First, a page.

Making Your Model Railroad More Fun
Simple additions greatly enhance the operation of your O gauge model railroad layout
Once you get your first O gauge train set you imagine hours of enjoyment hauling freight across the country behind a smoking locomotive.
Then you set up the small 27-inch (figure 1) or 36-inch (figure 2) oval that comes with the set, and watch your train chase its tail. That’s interesting for a while. What now? It’s off to the local hobby shop to buy more track and expand your iron horse empire. But, there are so many pieces of track, how do you choose which ones to buy?
First, make sure you buy the same brand and type of track as your train set. Most brands will not join to other brands without an adapter piece between them. Also, if you are just getting started, you may want to decide if you want to stick with the brand of track that came with your set. If you only have enough track to make a simple loop, it’s a lot easier to switch track brands now, than later, after you’ve bought hundreds of dollars worth of additional track. Ask you local hobby shop about their opinions of the various track brands and styles available. They all have pros and cons, so this is a good time to study them and see if you want to change.
If you decide to stick with what you have, all you have to do is add a couple more curves and a crossing, and you now have a figure 8 (figure 3: This will fit on a 4×8 sheet of plywood with 27” track; 36” track will need to be a bit longer than 8 feet). As your train runs around this track it seems to reverse itself, and crosses back and forth. Interesting for a bit longer, but with limited operational features, this layout still it loses its luster after a while. There has to be a way to make a model railroad layout do … more. What to do next? There is a different kind of track piece that is the logical next step in creating your model railroad empire: The switch.
Adding a switch (or turnout, as they are sometimes called) will probably add the most operating fun for the money. Add a single switch and you have a spur siding (see figure 4). Now your trains have a place to go, just like a prototype railroad. You can pick up and drop off freight cars on the spur siding to serve an industry that is adjacent to the track. If there are several industries that use the siding, you may have to juggle the cars in your consist to get the correct ones in front of the correct loading dock, giving your train crew even more work to do. For instance, if you need to drop the fourth car in your train at the last industry on the spur, and the fifth car at the first industry, you are going to have to uncouple and leave the fifth car on the main while you spot the fourth car on the siding. Then you can return for the fifth car, and spot it at its industry.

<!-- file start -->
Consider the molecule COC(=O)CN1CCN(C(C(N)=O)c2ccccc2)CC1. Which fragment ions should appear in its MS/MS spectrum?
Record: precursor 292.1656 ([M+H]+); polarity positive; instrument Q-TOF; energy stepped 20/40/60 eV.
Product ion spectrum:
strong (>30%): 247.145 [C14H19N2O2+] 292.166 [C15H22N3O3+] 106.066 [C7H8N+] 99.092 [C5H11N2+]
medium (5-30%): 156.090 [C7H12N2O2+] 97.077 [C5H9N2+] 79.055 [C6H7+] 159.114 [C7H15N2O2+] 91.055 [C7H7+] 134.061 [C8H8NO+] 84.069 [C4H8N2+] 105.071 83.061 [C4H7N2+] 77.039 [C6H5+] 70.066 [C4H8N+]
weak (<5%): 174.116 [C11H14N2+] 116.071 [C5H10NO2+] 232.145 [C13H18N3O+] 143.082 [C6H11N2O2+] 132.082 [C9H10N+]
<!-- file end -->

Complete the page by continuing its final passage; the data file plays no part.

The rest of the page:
Add a second switch at the other end of the spur siding (see figure 5), and you have a multiple use track that serves as a siding with two entrances. You can back in from the top switch to place an “empty” car, then go around the loop and later back into the bottom switch to pick up the “full” freight car. It also works as a “reverse loop.” That is, a train traveling counter-clockwise around the track can enter the reverse loop, and come out the other side traveling clockwise around the layout. Once the train has gone through the reverse loop and is traveling clockwise, you would need another reverse loop set the opposite way of the first to turn the train again.
You can also use two switches to create a passing siding (see figure 6). By using insulating pins to connect the tracks coming off the switches, you can wire the passing siding and the section of the mainline adjacent to it to a toggle switch that will turn the power on or off to those sections of track, allowing one locomotive to park on the siding while the other travels past it (We’ll have more on how to wire your layout in future articles). If you want a passing siding long enough to hold an entire train, you can move the switches to the curves (see figure 7). With 36” curves this layout will require a space of about 5×8.
At this point, you should probably think about building a semi-permanent train table so you don’t have to disassemble your track at the end of each operating session. The easiest method is to just put a 4-foot by 8-foot piece of plywood on a pair of sawhorses. For O gauge trains, we recommend 3/4-inch thick plywood. This will work for a while, but without a frame to stiffen it, even this thick plywood will eventually warp. See our O gauge model railroad layout project benchwork page for more information on building your train table.
For me, half the fun of O Gauge model railroading is planning what to do next to make your layout even more interesting. As I showed here, it doesn’t take a big change to add a lot to your model railroad. And it doesn’t end with track. There’s a lot of other accessories to choose from. Lionel, MTH, Atlas, and many other companies manufacture accessories ranging from buildings to create an urban environment to operating accessories that can add the action of unloading and loading train cars on your railroad.
More simple layouts still to come!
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